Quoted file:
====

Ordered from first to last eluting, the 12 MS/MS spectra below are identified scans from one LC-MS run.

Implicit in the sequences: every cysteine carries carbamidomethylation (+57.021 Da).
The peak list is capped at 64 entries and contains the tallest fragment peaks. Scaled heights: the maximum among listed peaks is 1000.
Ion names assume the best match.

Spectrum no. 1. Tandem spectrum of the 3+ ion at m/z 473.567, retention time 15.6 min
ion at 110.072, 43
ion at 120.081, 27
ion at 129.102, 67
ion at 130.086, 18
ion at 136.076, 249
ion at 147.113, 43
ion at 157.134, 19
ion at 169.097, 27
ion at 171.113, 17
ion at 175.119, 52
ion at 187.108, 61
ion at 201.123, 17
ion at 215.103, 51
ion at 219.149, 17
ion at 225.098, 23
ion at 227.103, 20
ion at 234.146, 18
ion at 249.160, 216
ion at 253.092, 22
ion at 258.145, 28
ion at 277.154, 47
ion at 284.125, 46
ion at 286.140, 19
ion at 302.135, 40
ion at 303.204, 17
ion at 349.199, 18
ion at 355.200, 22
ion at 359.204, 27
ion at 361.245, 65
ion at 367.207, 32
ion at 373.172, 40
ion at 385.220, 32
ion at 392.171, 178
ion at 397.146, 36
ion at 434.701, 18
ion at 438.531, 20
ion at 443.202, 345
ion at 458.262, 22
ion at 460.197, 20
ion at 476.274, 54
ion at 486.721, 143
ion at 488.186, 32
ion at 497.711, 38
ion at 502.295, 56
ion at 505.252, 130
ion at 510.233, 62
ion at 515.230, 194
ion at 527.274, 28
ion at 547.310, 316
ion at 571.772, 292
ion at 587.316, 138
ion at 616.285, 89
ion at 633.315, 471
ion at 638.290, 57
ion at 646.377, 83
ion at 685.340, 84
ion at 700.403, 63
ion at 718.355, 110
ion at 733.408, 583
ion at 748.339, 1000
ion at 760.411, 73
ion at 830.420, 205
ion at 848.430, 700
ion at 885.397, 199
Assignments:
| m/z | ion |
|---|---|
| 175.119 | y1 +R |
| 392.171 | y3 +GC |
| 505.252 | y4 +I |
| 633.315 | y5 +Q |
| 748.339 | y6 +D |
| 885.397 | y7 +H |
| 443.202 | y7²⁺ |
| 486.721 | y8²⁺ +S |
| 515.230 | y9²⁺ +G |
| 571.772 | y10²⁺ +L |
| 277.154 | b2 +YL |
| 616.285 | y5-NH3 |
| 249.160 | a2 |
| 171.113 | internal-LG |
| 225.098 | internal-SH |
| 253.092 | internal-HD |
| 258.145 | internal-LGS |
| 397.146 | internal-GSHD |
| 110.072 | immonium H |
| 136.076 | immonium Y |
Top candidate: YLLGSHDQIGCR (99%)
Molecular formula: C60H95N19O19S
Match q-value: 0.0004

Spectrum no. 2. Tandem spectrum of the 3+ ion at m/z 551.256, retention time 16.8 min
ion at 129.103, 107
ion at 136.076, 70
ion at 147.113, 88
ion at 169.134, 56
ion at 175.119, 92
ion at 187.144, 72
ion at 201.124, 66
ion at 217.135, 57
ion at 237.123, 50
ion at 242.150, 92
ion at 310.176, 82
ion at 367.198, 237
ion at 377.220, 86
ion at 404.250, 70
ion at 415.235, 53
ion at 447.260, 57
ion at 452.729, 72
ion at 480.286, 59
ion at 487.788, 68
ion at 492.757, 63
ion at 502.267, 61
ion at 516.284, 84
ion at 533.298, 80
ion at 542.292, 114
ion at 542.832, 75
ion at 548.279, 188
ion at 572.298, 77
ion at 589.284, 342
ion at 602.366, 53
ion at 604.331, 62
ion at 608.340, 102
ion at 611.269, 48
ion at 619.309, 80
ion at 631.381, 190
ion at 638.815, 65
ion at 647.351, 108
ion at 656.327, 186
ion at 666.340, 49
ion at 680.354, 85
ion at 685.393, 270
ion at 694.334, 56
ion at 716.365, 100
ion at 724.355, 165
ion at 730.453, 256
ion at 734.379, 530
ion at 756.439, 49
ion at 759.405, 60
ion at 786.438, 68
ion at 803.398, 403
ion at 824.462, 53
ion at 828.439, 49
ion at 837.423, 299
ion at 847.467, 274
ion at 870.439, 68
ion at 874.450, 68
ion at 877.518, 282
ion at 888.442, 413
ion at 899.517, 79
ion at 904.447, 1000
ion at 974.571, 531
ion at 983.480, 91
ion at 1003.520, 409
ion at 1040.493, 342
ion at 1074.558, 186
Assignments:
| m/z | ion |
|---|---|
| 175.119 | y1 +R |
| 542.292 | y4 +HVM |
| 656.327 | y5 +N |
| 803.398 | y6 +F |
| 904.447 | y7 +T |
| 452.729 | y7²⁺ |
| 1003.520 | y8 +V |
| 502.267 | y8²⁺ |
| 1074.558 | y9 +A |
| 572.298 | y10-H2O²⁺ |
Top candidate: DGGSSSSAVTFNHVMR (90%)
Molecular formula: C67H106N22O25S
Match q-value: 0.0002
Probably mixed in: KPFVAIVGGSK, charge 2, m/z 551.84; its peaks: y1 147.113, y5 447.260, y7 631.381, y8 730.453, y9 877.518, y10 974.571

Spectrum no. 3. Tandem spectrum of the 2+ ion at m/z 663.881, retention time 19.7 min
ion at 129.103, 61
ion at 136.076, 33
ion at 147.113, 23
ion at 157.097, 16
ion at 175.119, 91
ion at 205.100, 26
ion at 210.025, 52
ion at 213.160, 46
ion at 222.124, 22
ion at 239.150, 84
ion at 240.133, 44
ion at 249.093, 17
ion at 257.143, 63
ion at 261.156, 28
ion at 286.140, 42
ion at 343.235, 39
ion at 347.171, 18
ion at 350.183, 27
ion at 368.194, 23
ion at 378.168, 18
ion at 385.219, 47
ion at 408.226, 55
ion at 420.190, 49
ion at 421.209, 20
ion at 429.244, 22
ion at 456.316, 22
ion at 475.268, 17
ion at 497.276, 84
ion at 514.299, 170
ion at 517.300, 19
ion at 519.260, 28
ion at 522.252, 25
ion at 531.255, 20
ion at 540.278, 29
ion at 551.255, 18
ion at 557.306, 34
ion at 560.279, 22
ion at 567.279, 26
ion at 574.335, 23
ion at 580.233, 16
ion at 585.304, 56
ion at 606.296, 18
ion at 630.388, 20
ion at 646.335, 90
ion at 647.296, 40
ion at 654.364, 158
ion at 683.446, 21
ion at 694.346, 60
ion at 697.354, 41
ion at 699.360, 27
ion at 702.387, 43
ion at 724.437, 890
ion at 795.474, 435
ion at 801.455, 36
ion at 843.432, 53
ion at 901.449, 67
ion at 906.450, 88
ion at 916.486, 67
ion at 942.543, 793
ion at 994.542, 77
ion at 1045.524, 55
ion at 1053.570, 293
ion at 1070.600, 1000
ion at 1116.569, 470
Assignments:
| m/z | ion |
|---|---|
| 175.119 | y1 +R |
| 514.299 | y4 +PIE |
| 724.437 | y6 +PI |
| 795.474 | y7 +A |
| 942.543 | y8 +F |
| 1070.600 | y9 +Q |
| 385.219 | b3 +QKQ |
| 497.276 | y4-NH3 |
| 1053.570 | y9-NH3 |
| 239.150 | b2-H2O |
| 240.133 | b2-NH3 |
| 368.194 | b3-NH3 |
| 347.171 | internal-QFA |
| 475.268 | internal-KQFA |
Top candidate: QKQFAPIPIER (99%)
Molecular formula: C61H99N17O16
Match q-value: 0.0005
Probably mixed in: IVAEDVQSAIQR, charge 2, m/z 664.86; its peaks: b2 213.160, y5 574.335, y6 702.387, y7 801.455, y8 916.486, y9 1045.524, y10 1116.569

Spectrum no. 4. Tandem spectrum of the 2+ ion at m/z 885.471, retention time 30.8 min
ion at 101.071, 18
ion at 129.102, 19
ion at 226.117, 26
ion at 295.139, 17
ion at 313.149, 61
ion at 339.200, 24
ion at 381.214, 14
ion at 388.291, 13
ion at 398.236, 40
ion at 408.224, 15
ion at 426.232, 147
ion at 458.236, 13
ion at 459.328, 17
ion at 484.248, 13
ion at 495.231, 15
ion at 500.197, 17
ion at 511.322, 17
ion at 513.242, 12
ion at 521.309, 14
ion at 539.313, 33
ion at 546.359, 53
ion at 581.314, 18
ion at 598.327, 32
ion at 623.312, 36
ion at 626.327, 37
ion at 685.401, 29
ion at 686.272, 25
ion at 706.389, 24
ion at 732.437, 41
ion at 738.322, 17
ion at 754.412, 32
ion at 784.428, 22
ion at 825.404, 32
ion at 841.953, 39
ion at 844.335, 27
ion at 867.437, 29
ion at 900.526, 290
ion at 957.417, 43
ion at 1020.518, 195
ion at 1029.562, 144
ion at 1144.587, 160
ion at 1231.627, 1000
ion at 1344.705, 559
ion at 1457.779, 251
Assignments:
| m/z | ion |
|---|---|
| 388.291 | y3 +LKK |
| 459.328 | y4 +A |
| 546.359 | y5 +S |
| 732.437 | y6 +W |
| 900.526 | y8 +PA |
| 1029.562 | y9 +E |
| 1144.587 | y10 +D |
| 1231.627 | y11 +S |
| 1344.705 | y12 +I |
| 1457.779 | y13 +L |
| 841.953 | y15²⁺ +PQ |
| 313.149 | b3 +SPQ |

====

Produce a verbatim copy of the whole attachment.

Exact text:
Ordered from first to last eluting, the 12 MS/MS spectra below are identified scans from one LC-MS run.

Implicit in the sequences: every cysteine carries carbamidomethylation (+57.021 Da).
The peak list is capped at 64 entries and contains the tallest fragment peaks. Scaled heights: the maximum among listed peaks is 1000.
Ion names assume the best match.

Spectrum no. 1. Tandem spectrum of the 3+ ion at m/z 473.567, retention time 15.6 min
ion at 110.072, 43
ion at 120.081, 27
ion at 129.102, 67
ion at 130.086, 18
ion at 136.076, 249
ion at 147.113, 43
ion at 157.134, 19
ion at 169.097, 27
ion at 171.113, 17
ion at 175.119, 52
ion at 187.108, 61
ion at 201.123, 17
ion at 215.103, 51
ion at 219.149, 17
ion at 225.098, 23
ion at 227.103, 20
ion at 234.146, 18
ion at 249.160, 216
ion at 253.092, 22
ion at 258.145, 28
ion at 277.154, 47
ion at 284.125, 46
ion at 286.140, 19
ion at 302.135, 40
ion at 303.204, 17
ion at 349.199, 18
ion at 355.200, 22
ion at 359.204, 27
ion at 361.245, 65
ion at 367.207, 32
ion at 373.172, 40
ion at 385.220, 32
ion at 392.171, 178
ion at 397.146, 36
ion at 434.701, 18
ion at 438.531, 20
ion at 443.202, 345
ion at 458.262, 22
ion at 460.197, 20
ion at 476.274, 54
ion at 486.721, 143
ion at 488.186, 32
ion at 497.711, 38
ion at 502.295, 56
ion at 505.252, 130
ion at 510.233, 62
ion at 515.230, 194
ion at 527.274, 28
ion at 547.310, 316
ion at 571.772, 292
ion at 587.316, 138
ion at 616.285, 89
ion at 633.315, 471
ion at 638.290, 57
ion at 646.377, 83
ion at 685.340, 84
ion at 700.403, 63
ion at 718.355, 110
ion at 733.408, 583
ion at 748.339, 1000
ion at 760.411, 73
ion at 830.420, 205
ion at 848.430, 700
ion at 885.397, 199
Assignments:
| m/z | ion |
|---|---|
| 175.119 | y1 +R |
| 392.171 | y3 +GC |
| 505.252 | y4 +I |
| 633.315 | y5 +Q |
| 748.339 | y6 +D |
| 885.397 | y7 +H |
| 443.202 | y7²⁺ |
| 486.721 | y8²⁺ +S |
| 515.230 | y9²⁺ +G |
| 571.772 | y10²⁺ +L |
| 277.154 | b2 +YL |
| 616.285 | y5-NH3 |
| 249.160 | a2 |
| 171.113 | internal-LG |
| 225.098 | internal-SH |
| 253.092 | internal-HD |
| 258.145 | internal-LGS |
| 397.146 | internal-GSHD |
| 110.072 | immonium H |
| 136.076 | immonium Y |
Top candidate: YLLGSHDQIGCR (99%)
Molecular formula: C60H95N19O19S
Match q-value: 0.0004

Spectrum no. 2. Tandem spectrum of the 3+ ion at m/z 551.256, retention time 16.8 min
ion at 129.103, 107
ion at 136.076, 70
ion at 147.113, 88
ion at 169.134, 56
ion at 175.119, 92
ion at 187.144, 72
ion at 201.124, 66
ion at 217.135, 57
ion at 237.123, 50
ion at 242.150, 92
ion at 310.176, 82
ion at 367.198, 237
ion at 377.220, 86
ion at 404.250, 70
ion at 415.235, 53
ion at 447.260, 57
ion at 452.729, 72
ion at 480.286, 59
ion at 487.788, 68
ion at 492.757, 63
ion at 502.267, 61
ion at 516.284, 84
ion at 533.298, 80
ion at 542.292, 114
ion at 542.832, 75
ion at 548.279, 188
ion at 572.298, 77
ion at 589.284, 342
ion at 602.366, 53
ion at 604.331, 62
ion at 608.340, 102
ion at 611.269, 48
ion at 619.309, 80
ion at 631.381, 190
ion at 638.815, 65
ion at 647.351, 108
ion at 656.327, 186
ion at 666.340, 49
ion at 680.354, 85
ion at 685.393, 270
ion at 694.334, 56
ion at 716.365, 100
ion at 724.355, 165
ion at 730.453, 256
ion at 734.379, 530
ion at 756.439, 49
ion at 759.405, 60
ion at 786.438, 68
ion at 803.398, 403
ion at 824.462, 53
ion at 828.439, 49
ion at 837.423, 299
ion at 847.467, 274
ion at 870.439, 68
ion at 874.450, 68
ion at 877.518, 282
ion at 888.442, 413
ion at 899.517, 79
ion at 904.447, 1000
ion at 974.571, 531
ion at 983.480, 91
ion at 1003.520, 409
ion at 1040.493, 342
ion at 1074.558, 186
Assignments:
| m/z | ion |
|---|---|
| 175.119 | y1 +R |
| 542.292 | y4 +HVM |
| 656.327 | y5 +N |
| 803.398 | y6 +F |
| 904.447 | y7 +T |
| 452.729 | y7²⁺ |
| 1003.520 | y8 +V |
| 502.267 | y8²⁺ |
| 1074.558 | y9 +A |
| 572.298 | y10-H2O²⁺ |
Top candidate: DGGSSSSAVTFNHVMR (90%)
Molecular formula: C67H106N22O25S
Match q-value: 0.0002
Probably mixed in: KPFVAIVGGSK, charge 2, m/z 551.84; its peaks: y1 147.113, y5 447.260, y7 631.381, y8 730.453, y9 877.518, y10 974.571

Spectrum no. 3. Tandem spectrum of the 2+ ion at m/z 663.881, retention time 19.7 min
ion at 129.103, 61
ion at 136.076, 33
ion at 147.113, 23
ion at 157.097, 16
ion at 175.119, 91
ion at 205.100, 26
ion at 210.025, 52
ion at 213.160, 46
ion at 222.124, 22
ion at 239.150, 84
ion at 240.133, 44
ion at 249.093, 17
ion at 257.143, 63
ion at 261.156, 28
ion at 286.140, 42
ion at 343.235, 39
ion at 347.171, 18
ion at 350.183, 27
ion at 368.194, 23
ion at 378.168, 18
ion at 385.219, 47
ion at 408.226, 55
ion at 420.190, 49
ion at 421.209, 20
ion at 429.244, 22
ion at 456.316, 22
ion at 475.268, 17
ion at 497.276, 84
ion at 514.299, 170
ion at 517.300, 19
ion at 519.260, 28
ion at 522.252, 25
ion at 531.255, 20
ion at 540.278, 29
ion at 551.255, 18
ion at 557.306, 34
ion at 560.279, 22
ion at 567.279, 26
ion at 574.335, 23
ion at 580.233, 16
ion at 585.304, 56
ion at 606.296, 18
ion at 630.388, 20
ion at 646.335, 90
ion at 647.296, 40
ion at 654.364, 158
ion at 683.446, 21
ion at 694.346, 60
ion at 697.354, 41
ion at 699.360, 27
ion at 702.387, 43
ion at 724.437, 890
ion at 795.474, 435
ion at 801.455, 36
ion at 843.432, 53
ion at 901.449, 67
ion at 906.450, 88
ion at 916.486, 67
ion at 942.543, 793
ion at 994.542, 77
ion at 1045.524, 55
ion at 1053.570, 293
ion at 1070.600, 1000
ion at 1116.569, 470
Assignments:
| m/z | ion |
|---|---|
| 175.119 | y1 +R |
| 514.299 | y4 +PIE |
| 724.437 | y6 +PI |
| 795.474 | y7 +A |
| 942.543 | y8 +F |
| 1070.600 | y9 +Q |
| 385.219 | b3 +QKQ |
| 497.276 | y4-NH3 |
| 1053.570 | y9-NH3 |
| 239.150 | b2-H2O |
| 240.133 | b2-NH3 |
| 368.194 | b3-NH3 |
| 347.171 | internal-QFA |
| 475.268 | internal-KQFA |
Top candidate: QKQFAPIPIER (99%)
Molecular formula: C61H99N17O16
Match q-value: 0.0005
Probably mixed in: IVAEDVQSAIQR, charge 2, m/z 664.86; its peaks: b2 213.160, y5 574.335, y6 702.387, y7 801.455, y8 916.486, y9 1045.524, y10 1116.569

Spectrum no. 4. Tandem spectrum of the 2+ ion at m/z 885.471, retention time 30.8 min
ion at 101.071, 18
ion at 129.102, 19
ion at 226.117, 26
ion at 295.139, 17
ion at 313.149, 61
ion at 339.200, 24
ion at 381.214, 14
ion at 388.291, 13
ion at 398.236, 40
ion at 408.224, 15
ion at 426.232, 147
ion at 458.236, 13
ion at 459.328, 17
ion at 484.248, 13
ion at 495.231, 15
ion at 500.197, 17
ion at 511.322, 17
ion at 513.242, 12
ion at 521.309, 14
ion at 539.313, 33
ion at 546.359, 53
ion at 581.314, 18
ion at 598.327, 32
ion at 623.312, 36
ion at 626.327, 37
ion at 685.401, 29
ion at 686.272, 25
ion at 706.389, 24
ion at 732.437, 41
ion at 738.322, 17
ion at 754.412, 32
ion at 784.428, 22
ion at 825.404, 32
ion at 841.953, 39
ion at 844.335, 27
ion at 867.437, 29
ion at 900.526, 290
ion at 957.417, 43
ion at 1020.518, 195
ion at 1029.562, 144
ion at 1144.587, 160
ion at 1231.627, 1000
ion at 1344.705, 559
ion at 1457.779, 251
Assignments:
| m/z | ion |
|---|---|
| 388.291 | y3 +LKK |
| 459.328 | y4 +A |
| 546.359 | y5 +S |
| 732.437 | y6 +W |
| 900.526 | y8 +PA |
| 1029.562 | y9 +E |
| 1144.587 | y10 +D |
| 1231.627 | y11 +S |
| 1344.705 | y12 +I |
| 1457.779 | y13 +L |
| 841.953 | y15²⁺ +PQ |
| 313.149 | b3 +SPQ |